Shifting payment models based on quality and value are fueling the demand for insights into the health of populations. This demand requires the analysis of vast amounts of patient data. For example, before healthcare organizations can implement pre-emptive care programs, they must first identify the relative risk of their patient population. This is based on a variety of clinical, financial, and lifestyle factors, including:
- Problem list of patients, especially chronic conditions
- Procedures, medications and other hospital data
- Claims information
- Risk factors such as tobacco, alcohol and drug use
- Availability and accessibility of health services and social support.
As illustrated in Figure 1, a healthcare population typically includes a relatively small percentage of the highest-risk patients, though these least healthy patients usually account for the biggest percentage of overall healthcare costs.
Figure 1: Level of patient risk associated with population segments and
their cost implications; a relatively small segment of the population
accounts for a disproportionate percentage of healthcare costs
Analyzing population health is difficult because of the heterogeneous nature of patient-related data. Historically, healthcare groups have relied heavily on electronic health records (EHRs) and claims data when trying to make sense of the health of their patient populations; more recently, providers and payers have adopted data warehousing solutions that offer a more comprehensive population view. However, because an estimated 80% of patient data is unstructured, integrating this critical health information into population management is quite a cumbersome task.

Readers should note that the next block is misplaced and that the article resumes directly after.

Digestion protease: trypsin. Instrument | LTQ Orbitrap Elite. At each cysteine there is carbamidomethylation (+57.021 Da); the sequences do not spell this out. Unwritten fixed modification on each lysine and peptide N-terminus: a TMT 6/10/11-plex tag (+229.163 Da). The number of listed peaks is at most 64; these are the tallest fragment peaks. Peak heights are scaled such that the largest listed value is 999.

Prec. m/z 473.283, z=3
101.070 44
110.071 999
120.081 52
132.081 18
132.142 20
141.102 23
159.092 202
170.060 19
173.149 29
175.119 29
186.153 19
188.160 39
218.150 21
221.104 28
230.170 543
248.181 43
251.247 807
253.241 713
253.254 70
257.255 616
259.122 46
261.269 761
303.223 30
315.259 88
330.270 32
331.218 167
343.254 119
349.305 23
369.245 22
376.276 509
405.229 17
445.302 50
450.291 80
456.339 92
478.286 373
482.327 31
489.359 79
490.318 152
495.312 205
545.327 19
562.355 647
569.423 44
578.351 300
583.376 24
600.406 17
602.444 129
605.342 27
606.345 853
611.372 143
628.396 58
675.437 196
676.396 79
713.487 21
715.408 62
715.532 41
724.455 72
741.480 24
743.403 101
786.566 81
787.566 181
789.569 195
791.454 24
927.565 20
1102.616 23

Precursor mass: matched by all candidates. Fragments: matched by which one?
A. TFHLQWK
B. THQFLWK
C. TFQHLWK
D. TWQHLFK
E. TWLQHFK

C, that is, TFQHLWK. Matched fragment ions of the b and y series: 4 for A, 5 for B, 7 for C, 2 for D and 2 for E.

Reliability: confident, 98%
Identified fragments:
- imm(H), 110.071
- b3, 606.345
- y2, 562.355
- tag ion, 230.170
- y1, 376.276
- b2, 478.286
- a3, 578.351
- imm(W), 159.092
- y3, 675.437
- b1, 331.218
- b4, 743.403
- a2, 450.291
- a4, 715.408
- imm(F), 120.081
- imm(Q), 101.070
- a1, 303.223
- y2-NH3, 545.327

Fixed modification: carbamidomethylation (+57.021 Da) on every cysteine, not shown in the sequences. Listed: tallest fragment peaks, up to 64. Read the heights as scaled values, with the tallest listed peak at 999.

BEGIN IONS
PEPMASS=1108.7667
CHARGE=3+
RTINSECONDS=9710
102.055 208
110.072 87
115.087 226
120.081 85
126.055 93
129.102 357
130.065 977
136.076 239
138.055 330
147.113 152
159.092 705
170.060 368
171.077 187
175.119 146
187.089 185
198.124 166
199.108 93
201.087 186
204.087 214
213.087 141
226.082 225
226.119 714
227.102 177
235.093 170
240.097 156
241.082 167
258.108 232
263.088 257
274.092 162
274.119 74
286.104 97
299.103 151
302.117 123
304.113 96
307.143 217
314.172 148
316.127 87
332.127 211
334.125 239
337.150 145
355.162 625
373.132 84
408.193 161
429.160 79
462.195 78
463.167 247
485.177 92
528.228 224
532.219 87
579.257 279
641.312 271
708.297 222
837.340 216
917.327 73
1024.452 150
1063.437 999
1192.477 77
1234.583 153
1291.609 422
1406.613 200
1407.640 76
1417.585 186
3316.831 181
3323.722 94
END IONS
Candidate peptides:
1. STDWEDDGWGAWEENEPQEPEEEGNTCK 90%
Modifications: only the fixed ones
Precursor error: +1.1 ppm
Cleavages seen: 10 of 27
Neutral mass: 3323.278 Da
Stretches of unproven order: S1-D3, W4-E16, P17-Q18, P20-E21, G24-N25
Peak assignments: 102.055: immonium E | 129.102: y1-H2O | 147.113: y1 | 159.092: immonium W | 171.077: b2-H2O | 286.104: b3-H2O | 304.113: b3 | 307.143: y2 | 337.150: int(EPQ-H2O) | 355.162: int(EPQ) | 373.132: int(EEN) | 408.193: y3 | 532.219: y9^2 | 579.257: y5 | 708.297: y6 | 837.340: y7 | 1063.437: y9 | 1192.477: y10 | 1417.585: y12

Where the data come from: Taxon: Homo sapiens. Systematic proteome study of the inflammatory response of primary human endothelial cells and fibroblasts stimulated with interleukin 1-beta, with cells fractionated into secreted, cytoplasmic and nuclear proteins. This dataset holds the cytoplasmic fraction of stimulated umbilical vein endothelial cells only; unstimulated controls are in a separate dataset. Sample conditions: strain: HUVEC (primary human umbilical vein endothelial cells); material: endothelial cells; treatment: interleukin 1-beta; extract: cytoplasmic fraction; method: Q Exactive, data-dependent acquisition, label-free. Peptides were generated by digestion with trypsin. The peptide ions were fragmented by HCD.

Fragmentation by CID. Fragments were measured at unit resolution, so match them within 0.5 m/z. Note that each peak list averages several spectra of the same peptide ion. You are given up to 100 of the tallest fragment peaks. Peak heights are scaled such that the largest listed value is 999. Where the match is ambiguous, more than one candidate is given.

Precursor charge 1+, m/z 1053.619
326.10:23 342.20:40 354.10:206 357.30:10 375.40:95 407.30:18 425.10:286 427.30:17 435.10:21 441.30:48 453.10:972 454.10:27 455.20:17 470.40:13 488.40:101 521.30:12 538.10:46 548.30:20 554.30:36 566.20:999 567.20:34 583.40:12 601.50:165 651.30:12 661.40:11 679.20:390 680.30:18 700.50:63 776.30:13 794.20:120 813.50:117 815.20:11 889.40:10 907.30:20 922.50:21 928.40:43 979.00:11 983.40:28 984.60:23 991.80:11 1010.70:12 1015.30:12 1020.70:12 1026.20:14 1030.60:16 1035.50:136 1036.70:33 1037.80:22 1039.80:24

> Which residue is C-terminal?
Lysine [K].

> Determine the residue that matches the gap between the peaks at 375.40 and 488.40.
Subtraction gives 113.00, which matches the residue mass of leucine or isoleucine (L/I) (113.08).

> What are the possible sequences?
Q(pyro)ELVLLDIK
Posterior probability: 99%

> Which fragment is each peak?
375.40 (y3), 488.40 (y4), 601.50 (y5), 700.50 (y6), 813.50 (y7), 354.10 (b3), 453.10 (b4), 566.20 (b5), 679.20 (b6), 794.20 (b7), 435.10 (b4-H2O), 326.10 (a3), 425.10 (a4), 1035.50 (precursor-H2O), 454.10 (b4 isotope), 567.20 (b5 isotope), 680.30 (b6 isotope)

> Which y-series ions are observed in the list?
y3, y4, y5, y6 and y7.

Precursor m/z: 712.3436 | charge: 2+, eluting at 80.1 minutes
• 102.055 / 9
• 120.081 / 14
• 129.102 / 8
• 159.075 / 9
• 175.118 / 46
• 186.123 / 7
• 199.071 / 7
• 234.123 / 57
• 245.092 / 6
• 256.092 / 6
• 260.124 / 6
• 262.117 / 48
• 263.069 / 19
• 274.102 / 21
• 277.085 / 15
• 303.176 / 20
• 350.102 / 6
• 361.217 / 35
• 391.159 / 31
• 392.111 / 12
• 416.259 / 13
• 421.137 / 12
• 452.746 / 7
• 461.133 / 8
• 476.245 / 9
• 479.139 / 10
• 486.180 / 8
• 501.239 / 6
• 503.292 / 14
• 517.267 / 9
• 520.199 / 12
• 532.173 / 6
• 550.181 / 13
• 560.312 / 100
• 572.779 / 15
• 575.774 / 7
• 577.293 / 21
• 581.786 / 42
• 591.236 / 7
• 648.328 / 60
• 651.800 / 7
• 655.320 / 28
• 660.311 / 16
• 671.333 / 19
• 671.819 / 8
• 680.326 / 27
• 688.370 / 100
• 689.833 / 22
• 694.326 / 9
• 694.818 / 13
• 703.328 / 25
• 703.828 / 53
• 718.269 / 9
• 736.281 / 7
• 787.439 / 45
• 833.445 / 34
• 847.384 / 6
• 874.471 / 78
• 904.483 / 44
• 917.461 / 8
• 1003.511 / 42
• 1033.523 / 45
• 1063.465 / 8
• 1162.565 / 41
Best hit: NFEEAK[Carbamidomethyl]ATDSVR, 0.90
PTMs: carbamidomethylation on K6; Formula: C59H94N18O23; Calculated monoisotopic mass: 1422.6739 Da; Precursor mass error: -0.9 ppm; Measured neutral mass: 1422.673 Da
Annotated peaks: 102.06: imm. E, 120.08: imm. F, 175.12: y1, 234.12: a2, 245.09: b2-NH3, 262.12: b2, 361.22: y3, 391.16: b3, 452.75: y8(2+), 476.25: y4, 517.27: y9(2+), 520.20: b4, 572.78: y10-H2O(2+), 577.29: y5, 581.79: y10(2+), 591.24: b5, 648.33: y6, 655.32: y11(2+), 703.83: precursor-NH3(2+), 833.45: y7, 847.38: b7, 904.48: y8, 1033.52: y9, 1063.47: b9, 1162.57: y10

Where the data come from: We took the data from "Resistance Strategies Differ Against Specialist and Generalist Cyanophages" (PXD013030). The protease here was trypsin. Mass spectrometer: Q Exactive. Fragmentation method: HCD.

Unstructured text contains a wealth of clinical information based on physician narratives, patient-reported information, pathology, radiology and discharge reports. To thoroughly assess population risk, organizations must extract insights from data stored in both structured and unstructured formats. Consider, for example, an ACO that wants to assess the risk of Type 2 diabetes in its patient population. An analysis of structured data can reveal risk factors associated with weight, race, and age, but might miss risk factors that are typically noted in the physician narrative, such as number of pack years of smoking, limited access to healthy foods, barriers to physical activity, high stress levels, and social isolation.
The need to unlock insights from unstructured data is driving demand for Natural Language Processing (NLP) technologies such as Linguamatics’ I2E text mining platform. I2E allows users to mine clinically-relevant details from unstructured text, making it a powerful tool for organizations participating in value-based payment models and needing to monitor and manage their patient populations on an on-going basis.
Linguamatics is committed to helping healthcare organizations leverage all available data in support of their population health management initiatives. As payers and providers implement wellness initiatives and target at-risk individuals, they must efficiently and effectively stratify their patient populations based on all clinically-relevant data. Advanced NLP technologies like I2E give organizations the tools they need to understand the nuances impacting patient health. This understanding is critical in the implementation of a successful population health strategy.
Read more about how NLP can impact population health: